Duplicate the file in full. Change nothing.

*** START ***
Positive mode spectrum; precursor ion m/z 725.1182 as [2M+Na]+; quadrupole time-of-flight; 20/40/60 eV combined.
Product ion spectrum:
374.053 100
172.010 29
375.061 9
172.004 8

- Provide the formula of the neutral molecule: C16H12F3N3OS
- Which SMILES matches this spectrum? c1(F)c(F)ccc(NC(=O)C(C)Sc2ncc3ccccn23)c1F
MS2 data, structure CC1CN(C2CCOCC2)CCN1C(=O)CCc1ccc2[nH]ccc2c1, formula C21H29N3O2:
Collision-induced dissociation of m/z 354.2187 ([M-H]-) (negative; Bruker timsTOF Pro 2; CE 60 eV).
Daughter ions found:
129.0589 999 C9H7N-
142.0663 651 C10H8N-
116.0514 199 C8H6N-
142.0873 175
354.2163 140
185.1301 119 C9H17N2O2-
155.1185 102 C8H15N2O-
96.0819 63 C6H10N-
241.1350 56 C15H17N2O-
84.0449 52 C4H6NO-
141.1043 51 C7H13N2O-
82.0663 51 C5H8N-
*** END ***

Positive mode spectrum; precursor ion m/z 725.1182 as [2M+Na]+; quadrupole time-of-flight; 20/40/60 eV combined.
Product ion spectrum:
374.053 100
172.010 29
375.061 9
172.004 8

- Provide the formula of the neutral molecule: C16H12F3N3OS
- Which SMILES matches this spectrum? c1(F)c(F)ccc(NC(=O)C(C)Sc2ncc3ccccn23)c1F
MS2 data, structure CC1CN(C2CCOCC2)CCN1C(=O)CCc1ccc2[nH]ccc2c1, formula C21H29N3O2:
Collision-induced dissociation of m/z 354.2187 ([M-H]-) (negative; Bruker timsTOF Pro 2; CE 60 eV).
Daughter ions found:
129.0589 999 C9H7N-
142.0663 651 C10H8N-
116.0514 199 C8H6N-
142.0873 175
354.2163 140
185.1301 119 C9H17N2O2-
155.1185 102 C8H15N2O-
96.0819 63 C6H10N-
241.1350 56 C15H17N2O-
84.0449 52 C4H6NO-
141.1043 51 C7H13N2O-
82.0663 51 C5H8N-